Poetry Review – RARE BIRDS: Angela Topping is moved and impressed by Natalie Scott’s poems about a women’s prison
The book opens with a really helpful and concise history of Holloway prison, and there are some well-chosen epigraphs, which set the tone for Scott’s exploration of the prisoners, their crimes and their feelings about the place. The cover is stunning: a monochrome vista of London, with a sky full of empty birdcages already speaks volumes about the inmates and their stories. Added to this, the prison’s strange foundation-stone message of preserving the city of ‘evil doers’ is cleverly undercut by emboldening some of the prisoners’ letters to present the idea of a counter narrative about privilege, as most of the inmates were there for crimes caused by poverty and desperation.
Not all the voices are of women. The first poem is chillingly an advert calling people to come and see the criminals as though they were fairground exhibits. It is spoken by Major Arthur Griffiths, inspector of prisons from 1878-1896. The poem uses a fairly tight form to express his glibness. His shaming of the prisoners makes uncomfortable reading:
Now, a treat… the criminal women: sad sisters whose outfits don’t match. See ladies, how this one wears both satin skirt and coarse shawl. Quite so!
The list of different sorts of sinners is strongly reminiscent of the porter’s list in Macbeth, and thus, by association, summons up the rottenness at the heart of London at that time, which encouraged the ridiculing its criminals, often only guilty of petty crimes. There is also a quite astonishing othering of ‘foreigners’. The fact that these prisoners were made to parade past more fortunate people for the purpose of humiliation is shocking. It’s a very clever way to open the book, because the reader is now firmly on the side of the inmates.
After these opening salvos, the bulk of the work is where Scott takes different women’s voices to explore their histories. She gives their names and their crimes. The research is very impressive, but even more so is what she does with her knowledge. The range of forms allows each woman to speak her own story, with the poet an invisible shaping hand behind the scenes. The narratives that emerge are compelling.
Emma Mary Bird, found guilty of assault in 1852, is represented by her description in the record books, with her imagined thoughts added by Scott, such as Sallow for her complexion, followed by the recollection ‘yesterday I only ate scraps’. 89 year old Lydia Clemens, sentenced to 7 days of hard labour for begging, hopes she’ll put on some weight in prison. Her poem is phonetically spelled to show her speech patterns. “Voices Through the Walls” is a free-form collage poem which moves backwards and forwards across the page, giving each written phrase the sense of utterances from another cell or of graffiti on the walls. This poem is picked up at different times within the book.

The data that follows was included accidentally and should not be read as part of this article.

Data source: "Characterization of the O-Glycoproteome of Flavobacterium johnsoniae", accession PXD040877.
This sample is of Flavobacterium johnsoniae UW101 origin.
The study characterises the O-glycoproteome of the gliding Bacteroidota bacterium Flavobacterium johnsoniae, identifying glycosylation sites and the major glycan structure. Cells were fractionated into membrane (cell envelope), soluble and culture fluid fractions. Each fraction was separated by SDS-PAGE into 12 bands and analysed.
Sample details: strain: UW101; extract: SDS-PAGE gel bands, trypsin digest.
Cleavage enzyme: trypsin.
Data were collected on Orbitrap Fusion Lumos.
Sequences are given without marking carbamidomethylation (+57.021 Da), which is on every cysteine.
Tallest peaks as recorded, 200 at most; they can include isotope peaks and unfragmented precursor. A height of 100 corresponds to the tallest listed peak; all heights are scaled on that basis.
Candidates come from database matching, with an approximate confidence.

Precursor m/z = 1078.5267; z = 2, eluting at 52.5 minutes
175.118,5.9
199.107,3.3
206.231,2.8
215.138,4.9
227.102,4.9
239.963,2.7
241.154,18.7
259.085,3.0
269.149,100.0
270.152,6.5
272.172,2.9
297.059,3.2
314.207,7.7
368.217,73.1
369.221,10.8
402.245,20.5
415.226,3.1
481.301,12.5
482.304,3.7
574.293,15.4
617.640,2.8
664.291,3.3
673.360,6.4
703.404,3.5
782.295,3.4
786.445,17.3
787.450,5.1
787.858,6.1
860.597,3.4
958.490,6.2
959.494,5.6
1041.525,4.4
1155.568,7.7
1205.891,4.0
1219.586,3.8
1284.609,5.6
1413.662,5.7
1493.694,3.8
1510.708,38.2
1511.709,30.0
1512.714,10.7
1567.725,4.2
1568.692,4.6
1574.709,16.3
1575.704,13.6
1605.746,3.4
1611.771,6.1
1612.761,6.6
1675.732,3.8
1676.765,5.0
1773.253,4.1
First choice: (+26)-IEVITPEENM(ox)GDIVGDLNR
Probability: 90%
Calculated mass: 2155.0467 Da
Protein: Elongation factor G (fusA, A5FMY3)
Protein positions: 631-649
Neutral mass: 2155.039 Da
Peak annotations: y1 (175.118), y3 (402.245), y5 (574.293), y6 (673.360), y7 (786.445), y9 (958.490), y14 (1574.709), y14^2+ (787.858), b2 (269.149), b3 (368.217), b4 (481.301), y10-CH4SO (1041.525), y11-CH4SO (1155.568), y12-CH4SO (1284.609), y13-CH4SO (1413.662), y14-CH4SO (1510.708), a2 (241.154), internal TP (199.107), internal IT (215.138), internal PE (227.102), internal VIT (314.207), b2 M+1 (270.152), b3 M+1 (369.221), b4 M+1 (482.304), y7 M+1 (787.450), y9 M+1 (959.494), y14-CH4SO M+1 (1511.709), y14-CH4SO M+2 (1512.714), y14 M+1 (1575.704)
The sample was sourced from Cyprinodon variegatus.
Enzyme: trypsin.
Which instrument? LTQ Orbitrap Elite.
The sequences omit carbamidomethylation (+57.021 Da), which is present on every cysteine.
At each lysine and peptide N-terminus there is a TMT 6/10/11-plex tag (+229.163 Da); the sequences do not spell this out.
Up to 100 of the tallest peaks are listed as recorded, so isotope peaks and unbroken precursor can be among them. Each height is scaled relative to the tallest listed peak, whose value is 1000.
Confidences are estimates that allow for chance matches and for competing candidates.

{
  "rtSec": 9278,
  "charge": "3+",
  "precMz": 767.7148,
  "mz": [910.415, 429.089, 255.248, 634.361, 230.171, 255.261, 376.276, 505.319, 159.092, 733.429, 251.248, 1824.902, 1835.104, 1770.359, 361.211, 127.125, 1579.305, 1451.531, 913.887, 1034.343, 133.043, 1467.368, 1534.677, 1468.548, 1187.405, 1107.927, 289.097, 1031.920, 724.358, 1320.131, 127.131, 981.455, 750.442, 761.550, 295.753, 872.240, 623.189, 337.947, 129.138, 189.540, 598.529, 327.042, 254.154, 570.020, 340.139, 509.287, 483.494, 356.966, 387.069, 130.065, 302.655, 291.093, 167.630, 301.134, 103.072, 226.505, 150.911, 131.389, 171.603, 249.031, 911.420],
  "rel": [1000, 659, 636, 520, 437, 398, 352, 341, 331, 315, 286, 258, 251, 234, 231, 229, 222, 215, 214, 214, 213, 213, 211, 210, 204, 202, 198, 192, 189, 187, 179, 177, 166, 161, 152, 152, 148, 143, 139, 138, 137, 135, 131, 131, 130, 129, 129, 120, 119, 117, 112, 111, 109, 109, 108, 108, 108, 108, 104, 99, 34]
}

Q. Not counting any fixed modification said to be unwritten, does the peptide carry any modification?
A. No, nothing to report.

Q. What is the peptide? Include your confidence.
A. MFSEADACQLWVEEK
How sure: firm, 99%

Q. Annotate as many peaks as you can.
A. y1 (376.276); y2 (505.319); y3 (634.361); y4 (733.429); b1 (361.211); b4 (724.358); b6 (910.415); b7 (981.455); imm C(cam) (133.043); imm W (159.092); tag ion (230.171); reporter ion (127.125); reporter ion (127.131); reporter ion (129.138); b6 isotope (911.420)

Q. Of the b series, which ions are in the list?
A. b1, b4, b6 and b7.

Selina Salter’s story is disturbing. She’s described as a lunatic, but she seems sane, very angry, and possibly just rebellious and disobedient. She cries a lot and refuses to pick oakum because it’s so painful. They even try to deport her, but she comes back, and ends her days strapped to a bed. Her poem is in couplets and includes rhymes and repetitions. “The Order of the Administration of The Lord’s Supper and Holy Communion” is in the shape of a chalice. Scott’s use of all these different forms gives the collection variety, but also a sense of the many different women imprisoned here, often for crimes related to poverty. Scott’s range and skill allows this technique success.
The women activists aiming to win the vote, both Suffragettes and Suffragists, were famously imprisoned here, many force-fed in response to their hunger strikes. Sylvia Pankhurst’s poem uses the metaphor of cat and mouse, to describe how the law makes her feel, a mouse in their cat’s game of hunt, but she defies that notion:
Do mice fight for the rights of their fellow mouse? Do they want equality for all breeds: harvest, field, wood house? Would they give up food, water sleep, for their cause?
Scott shows through this metaphor that Suffrage for women transcended class, that the sisterhood was not a snobbish one. The movement united women of all classes. It also demonstrates the women’s pride and commitment to their cause, as the argument is reversed to show it is the state that is the mouse, living in fear of the changes that may come when women take their part in government. The short lines and preponderant rhetorical questions strengthen the argument of the poem, in which only Pankhurst has a voice, as she rails against injustice.